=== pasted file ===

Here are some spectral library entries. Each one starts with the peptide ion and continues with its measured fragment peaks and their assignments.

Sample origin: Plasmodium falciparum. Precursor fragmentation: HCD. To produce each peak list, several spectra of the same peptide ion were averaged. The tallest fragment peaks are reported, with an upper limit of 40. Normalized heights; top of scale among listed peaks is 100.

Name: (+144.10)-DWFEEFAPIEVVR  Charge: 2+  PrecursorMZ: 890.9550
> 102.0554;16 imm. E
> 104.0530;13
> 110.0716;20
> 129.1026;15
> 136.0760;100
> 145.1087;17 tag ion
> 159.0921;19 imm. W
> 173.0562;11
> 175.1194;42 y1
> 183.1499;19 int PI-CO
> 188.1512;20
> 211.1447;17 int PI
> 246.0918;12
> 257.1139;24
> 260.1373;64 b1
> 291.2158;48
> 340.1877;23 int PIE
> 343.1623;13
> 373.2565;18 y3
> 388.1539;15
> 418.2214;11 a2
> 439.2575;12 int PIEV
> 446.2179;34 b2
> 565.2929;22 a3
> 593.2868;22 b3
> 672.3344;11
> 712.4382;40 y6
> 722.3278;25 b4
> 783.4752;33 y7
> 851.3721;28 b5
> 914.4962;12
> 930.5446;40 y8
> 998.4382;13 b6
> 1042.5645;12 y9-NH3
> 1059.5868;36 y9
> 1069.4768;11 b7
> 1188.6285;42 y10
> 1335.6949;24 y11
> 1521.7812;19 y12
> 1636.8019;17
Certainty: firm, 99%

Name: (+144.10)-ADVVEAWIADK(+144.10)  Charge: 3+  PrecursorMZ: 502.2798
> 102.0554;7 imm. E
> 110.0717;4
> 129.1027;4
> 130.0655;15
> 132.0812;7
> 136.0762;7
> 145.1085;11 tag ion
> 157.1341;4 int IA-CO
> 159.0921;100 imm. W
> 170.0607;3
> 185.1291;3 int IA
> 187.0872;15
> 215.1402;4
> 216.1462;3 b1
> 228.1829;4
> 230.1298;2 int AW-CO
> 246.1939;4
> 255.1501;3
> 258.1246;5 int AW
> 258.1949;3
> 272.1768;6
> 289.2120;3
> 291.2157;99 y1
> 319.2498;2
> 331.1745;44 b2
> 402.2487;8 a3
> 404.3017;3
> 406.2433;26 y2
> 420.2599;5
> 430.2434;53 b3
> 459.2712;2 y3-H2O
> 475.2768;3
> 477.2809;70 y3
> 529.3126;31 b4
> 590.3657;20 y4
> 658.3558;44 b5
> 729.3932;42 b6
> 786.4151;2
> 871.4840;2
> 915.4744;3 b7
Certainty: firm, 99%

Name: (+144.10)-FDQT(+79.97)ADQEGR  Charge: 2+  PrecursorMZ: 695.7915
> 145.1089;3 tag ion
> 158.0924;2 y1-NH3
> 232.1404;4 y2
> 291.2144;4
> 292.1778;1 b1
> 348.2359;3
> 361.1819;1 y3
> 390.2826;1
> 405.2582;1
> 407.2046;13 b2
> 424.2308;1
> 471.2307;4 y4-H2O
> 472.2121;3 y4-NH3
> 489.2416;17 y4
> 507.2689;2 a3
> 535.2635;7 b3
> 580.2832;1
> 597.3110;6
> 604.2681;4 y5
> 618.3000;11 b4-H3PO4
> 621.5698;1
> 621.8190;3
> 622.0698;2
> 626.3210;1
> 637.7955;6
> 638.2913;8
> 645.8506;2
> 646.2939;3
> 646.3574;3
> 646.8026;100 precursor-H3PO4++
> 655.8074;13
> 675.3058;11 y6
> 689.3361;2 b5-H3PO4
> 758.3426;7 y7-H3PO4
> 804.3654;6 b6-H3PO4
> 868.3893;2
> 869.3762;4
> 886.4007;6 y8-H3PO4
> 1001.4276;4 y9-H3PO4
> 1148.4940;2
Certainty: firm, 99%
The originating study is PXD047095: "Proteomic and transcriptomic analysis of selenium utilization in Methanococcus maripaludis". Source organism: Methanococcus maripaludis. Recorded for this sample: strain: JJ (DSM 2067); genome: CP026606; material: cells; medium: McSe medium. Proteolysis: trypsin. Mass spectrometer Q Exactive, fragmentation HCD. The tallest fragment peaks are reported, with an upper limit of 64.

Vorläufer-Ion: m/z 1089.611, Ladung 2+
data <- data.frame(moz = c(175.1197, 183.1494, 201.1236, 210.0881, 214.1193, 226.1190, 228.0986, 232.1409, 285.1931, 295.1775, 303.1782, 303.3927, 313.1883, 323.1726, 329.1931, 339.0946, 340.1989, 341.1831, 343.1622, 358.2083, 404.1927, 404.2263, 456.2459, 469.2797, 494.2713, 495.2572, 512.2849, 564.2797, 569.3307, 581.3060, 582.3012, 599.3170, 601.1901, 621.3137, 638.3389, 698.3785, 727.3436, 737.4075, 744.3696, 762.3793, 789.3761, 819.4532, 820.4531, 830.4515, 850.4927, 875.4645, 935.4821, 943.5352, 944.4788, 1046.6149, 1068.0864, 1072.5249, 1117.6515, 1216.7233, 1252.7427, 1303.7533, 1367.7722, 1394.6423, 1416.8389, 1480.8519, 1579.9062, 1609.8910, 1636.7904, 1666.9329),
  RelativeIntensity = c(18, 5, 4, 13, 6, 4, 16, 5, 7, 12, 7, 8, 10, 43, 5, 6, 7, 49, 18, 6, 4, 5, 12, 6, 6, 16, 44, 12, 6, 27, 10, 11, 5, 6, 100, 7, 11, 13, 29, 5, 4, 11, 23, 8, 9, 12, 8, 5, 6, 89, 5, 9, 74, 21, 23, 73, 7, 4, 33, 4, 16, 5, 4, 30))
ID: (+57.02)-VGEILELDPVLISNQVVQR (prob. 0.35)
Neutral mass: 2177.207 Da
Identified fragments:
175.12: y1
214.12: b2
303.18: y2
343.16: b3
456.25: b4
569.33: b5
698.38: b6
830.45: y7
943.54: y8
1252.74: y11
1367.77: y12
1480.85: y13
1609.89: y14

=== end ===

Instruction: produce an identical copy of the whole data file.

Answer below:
Here are some spectral library entries. Each one starts with the peptide ion and continues with its measured fragment peaks and their assignments.

Sample origin: Plasmodium falciparum. Precursor fragmentation: HCD. To produce each peak list, several spectra of the same peptide ion were averaged. The tallest fragment peaks are reported, with an upper limit of 40. Normalized heights; top of scale among listed peaks is 100.

Name: (+144.10)-DWFEEFAPIEVVR  Charge: 2+  PrecursorMZ: 890.9550
> 102.0554;16 imm. E
> 104.0530;13
> 110.0716;20
> 129.1026;15
> 136.0760;100
> 145.1087;17 tag ion
> 159.0921;19 imm. W
> 173.0562;11
> 175.1194;42 y1
> 183.1499;19 int PI-CO
> 188.1512;20
> 211.1447;17 int PI
> 246.0918;12
> 257.1139;24
> 260.1373;64 b1
> 291.2158;48
> 340.1877;23 int PIE
> 343.1623;13
> 373.2565;18 y3
> 388.1539;15
> 418.2214;11 a2
> 439.2575;12 int PIEV
> 446.2179;34 b2
> 565.2929;22 a3
> 593.2868;22 b3
> 672.3344;11
> 712.4382;40 y6
> 722.3278;25 b4
> 783.4752;33 y7
> 851.3721;28 b5
> 914.4962;12
> 930.5446;40 y8
> 998.4382;13 b6
> 1042.5645;12 y9-NH3
> 1059.5868;36 y9
> 1069.4768;11 b7
> 1188.6285;42 y10
> 1335.6949;24 y11
> 1521.7812;19 y12
> 1636.8019;17
Certainty: firm, 99%

Name: (+144.10)-ADVVEAWIADK(+144.10)  Charge: 3+  PrecursorMZ: 502.2798
> 102.0554;7 imm. E
> 110.0717;4
> 129.1027;4
> 130.0655;15
> 132.0812;7
> 136.0762;7
> 145.1085;11 tag ion
> 157.1341;4 int IA-CO
> 159.0921;100 imm. W
> 170.0607;3
> 185.1291;3 int IA
> 187.0872;15
> 215.1402;4
> 216.1462;3 b1
> 228.1829;4
> 230.1298;2 int AW-CO
> 246.1939;4
> 255.1501;3
> 258.1246;5 int AW
> 258.1949;3
> 272.1768;6
> 289.2120;3
> 291.2157;99 y1
> 319.2498;2
> 331.1745;44 b2
> 402.2487;8 a3
> 404.3017;3
> 406.2433;26 y2
> 420.2599;5
> 430.2434;53 b3
> 459.2712;2 y3-H2O
> 475.2768;3
> 477.2809;70 y3
> 529.3126;31 b4
> 590.3657;20 y4
> 658.3558;44 b5
> 729.3932;42 b6
> 786.4151;2
> 871.4840;2
> 915.4744;3 b7
Certainty: firm, 99%

Name: (+144.10)-FDQT(+79.97)ADQEGR  Charge: 2+  PrecursorMZ: 695.7915
> 145.1089;3 tag ion
> 158.0924;2 y1-NH3
> 232.1404;4 y2
> 291.2144;4
> 292.1778;1 b1
> 348.2359;3
> 361.1819;1 y3
> 390.2826;1
> 405.2582;1
> 407.2046;13 b2
> 424.2308;1
> 471.2307;4 y4-H2O
> 472.2121;3 y4-NH3
> 489.2416;17 y4
> 507.2689;2 a3
> 535.2635;7 b3
> 580.2832;1
> 597.3110;6
> 604.2681;4 y5
> 618.3000;11 b4-H3PO4
> 621.5698;1
> 621.8190;3
> 622.0698;2
> 626.3210;1
> 637.7955;6
> 638.2913;8
> 645.8506;2
> 646.2939;3
> 646.3574;3
> 646.8026;100 precursor-H3PO4++
> 655.8074;13
> 675.3058;11 y6
> 689.3361;2 b5-H3PO4
> 758.3426;7 y7-H3PO4
> 804.3654;6 b6-H3PO4
> 868.3893;2
> 869.3762;4
> 886.4007;6 y8-H3PO4
> 1001.4276;4 y9-H3PO4
> 1148.4940;2
Certainty: firm, 99%
The originating study is PXD047095: "Proteomic and transcriptomic analysis of selenium utilization in Methanococcus maripaludis". Source organism: Methanococcus maripaludis. Recorded for this sample: strain: JJ (DSM 2067); genome: CP026606; material: cells; medium: McSe medium. Proteolysis: trypsin. Mass spectrometer Q Exactive, fragmentation HCD. The tallest fragment peaks are reported, with an upper limit of 64.

Vorläufer-Ion: m/z 1089.611, Ladung 2+
data <- data.frame(moz = c(175.1197, 183.1494, 201.1236, 210.0881, 214.1193, 226.1190, 228.0986, 232.1409, 285.1931, 295.1775, 303.1782, 303.3927, 313.1883, 323.1726, 329.1931, 339.0946, 340.1989, 341.1831, 343.1622, 358.2083, 404.1927, 404.2263, 456.2459, 469.2797, 494.2713, 495.2572, 512.2849, 564.2797, 569.3307, 581.3060, 582.3012, 599.3170, 601.1901, 621.3137, 638.3389, 698.3785, 727.3436, 737.4075, 744.3696, 762.3793, 789.3761, 819.4532, 820.4531, 830.4515, 850.4927, 875.4645, 935.4821, 943.5352, 944.4788, 1046.6149, 1068.0864, 1072.5249, 1117.6515, 1216.7233, 1252.7427, 1303.7533, 1367.7722, 1394.6423, 1416.8389, 1480.8519, 1579.9062, 1609.8910, 1636.7904, 1666.9329),
  RelativeIntensity = c(18, 5, 4, 13, 6, 4, 16, 5, 7, 12, 7, 8, 10, 43, 5, 6, 7, 49, 18, 6, 4, 5, 12, 6, 6, 16, 44, 12, 6, 27, 10, 11, 5, 6, 100, 7, 11, 13, 29, 5, 4, 11, 23, 8, 9, 12, 8, 5, 6, 89, 5, 9, 74, 21, 23, 73, 7, 4, 33, 4, 16, 5, 4, 30))
ID: (+57.02)-VGEILELDPVLISNQVVQR (prob. 0.35)
Neutral mass: 2177.207 Da
Identified fragments:
175.12: y1
214.12: b2
303.18: y2
343.16: b3
456.25: b4
569.33: b5
698.38: b6
830.45: y7
943.54: y8
1252.74: y11
1367.77: y12
1480.85: y13
1609.89: y14